Etiwanda Peak (via Icehouse Canyon)

Etiwanda Peak
Etiwanda Peak’s old granite face

Objective: Summit Etiwanda Peak, San Gabriel Mountains, California
Distance: 13.2 miles (out and back)
Peak Elevation: 8,862′
Elevation Gain: 4,600′
Difficulty: Strenuous

Etiwanda Peak is overshadowed by its illustrious neighbor to the west, Cucamonga Peak. It is a half mile further, but in many ways may be more scenic. So bypass Cucamonga or climb them both.

Directions to Trailhead

Head east on the 210, and exit Baseline Road in Claremont. Turn left on Baseline Road. Turn right on Padua Avenue. In 1.7 miles, turn right onto Mt. Baldy Road. In 7.2 miles, go past Mt. Baldy Village. Continue 1.5 miles and turn right at Icehouse Canyon Road. The trailhead begins at the opposite end of the parking lot entrance.

Directions to Summit

Trailhead: The hike begins on Icehouse Canyon Trail.
1 mile: At the Chapman Trail junction, continue ahead on Icehouse Canyon Trail.
1.8 miles: There is a sign for the Cucamonga Wilderness.
2.4 miles: Columbine Spring is on the north slope above the canyon.
3 miles: At the second Chapman Trail junction, stay right on Icehouse Canyon Trail.
3.6 miles: At Icehouse Saddle, choose the Cucamonga Peak Trail. A little bit later at the Middle Fork Trail, stay on the Cucamonga Peak Trail to the right.
4.4 miles: After going around Bighorn Peak, the trail reaches Cucamonga Saddle.
5.4 miles: Bypass the sign just below the spur trail to Cucamonga Peak. Keep left and continue to a saddle east of 8,603′.
6.4 miles: At the saddle, hike up the use trail.
6.6 miles: You have reached Etiwanda Peak. Turn around and head back.

Etiwanda Peak
Mountain dreamscape

Trek Highlights

The creek-side Icehouse Canyon Trail is dotted with cabins; honey-scented, blue ceanothus; and covered with rocks and streams. At the start, there is a giant tree whose roots restrain giant boulders. After crossing the creek, the trail gently climbs to a big rock. After a long unbroken incline ascending up the slope, the trail begins to switchback like crazy just below Icehouse Saddle.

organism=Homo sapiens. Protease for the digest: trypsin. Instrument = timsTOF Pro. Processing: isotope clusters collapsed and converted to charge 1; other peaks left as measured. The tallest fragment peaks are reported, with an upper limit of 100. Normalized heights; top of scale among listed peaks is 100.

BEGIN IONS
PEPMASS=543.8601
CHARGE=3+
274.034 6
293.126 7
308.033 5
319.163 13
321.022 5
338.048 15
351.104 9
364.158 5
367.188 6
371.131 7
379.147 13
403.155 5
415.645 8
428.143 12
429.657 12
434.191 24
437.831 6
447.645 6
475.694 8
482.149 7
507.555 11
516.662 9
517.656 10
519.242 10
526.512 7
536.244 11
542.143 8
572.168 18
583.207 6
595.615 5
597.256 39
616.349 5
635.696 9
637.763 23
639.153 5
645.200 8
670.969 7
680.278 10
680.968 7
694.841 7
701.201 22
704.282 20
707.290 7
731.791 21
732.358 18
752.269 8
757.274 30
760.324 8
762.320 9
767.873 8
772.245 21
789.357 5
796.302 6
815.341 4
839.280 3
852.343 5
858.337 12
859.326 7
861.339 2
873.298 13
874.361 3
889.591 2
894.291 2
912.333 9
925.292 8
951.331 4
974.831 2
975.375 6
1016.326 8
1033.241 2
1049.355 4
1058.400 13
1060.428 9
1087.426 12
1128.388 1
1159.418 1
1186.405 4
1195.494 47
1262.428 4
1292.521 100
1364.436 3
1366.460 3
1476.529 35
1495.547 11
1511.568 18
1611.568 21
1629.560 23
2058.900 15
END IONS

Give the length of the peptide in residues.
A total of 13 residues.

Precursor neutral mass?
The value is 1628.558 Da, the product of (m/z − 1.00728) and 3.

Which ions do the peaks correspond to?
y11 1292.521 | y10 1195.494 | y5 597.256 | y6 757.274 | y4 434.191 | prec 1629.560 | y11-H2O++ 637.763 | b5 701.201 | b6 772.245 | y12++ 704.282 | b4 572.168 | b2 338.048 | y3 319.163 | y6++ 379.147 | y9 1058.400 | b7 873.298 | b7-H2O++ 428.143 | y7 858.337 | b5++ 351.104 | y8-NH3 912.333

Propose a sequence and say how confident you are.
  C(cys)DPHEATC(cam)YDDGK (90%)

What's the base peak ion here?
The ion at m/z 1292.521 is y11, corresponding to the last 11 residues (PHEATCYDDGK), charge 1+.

The stretch between Icehouse Saddle and Cucamonga Saddle is sunny and relatively flat, except for some switchbacks at the end. After the second saddle, it is an intense ascent until you reach a post marking the Cucamonga Peak turnoff. The trail levels off, takes a quick dip past a Manzanita slope to Etiwanda Saddle and rises a bit again.

Finally, you turn east up a steep yet well-maintained use trail. Atop, Etiwanda Peak, there is a limber pine and some large white quartz outcroppings hanging above a sea of clouds. Cucamonga is directly to the west, and Bighorn and Ontario are just behind it. The Three T’s (Timber, Telegraph, and Thunder) Trail is directly north, followed by Harwood on the Devil’s Backbone to Mt. Baldy.

Red Tape

Display your adventure pass. Fill out a Self-Service Wilderness Permit at the trailhead kiosk.


Etiwanda is the easternmost of three unincorporated communities that became part of Rancho Cucamonga. In 1881, George and William Chaffey purchased the land from Joseph Garcia, a retired Portuguese sea captain. The town was named for a Native American tribe living on the shores of Lake Michigan.


Icehouse Saddle is between Timber Mountain and Bighorn Peak
Cucamonga Saddle is between Cucamonga Peak and Bighorn Peak
Use trail to Etiwanda Peak
Mt. Baldy
Etiwanda Peak
Etiwanda Peak, a sky island above a sea of clouds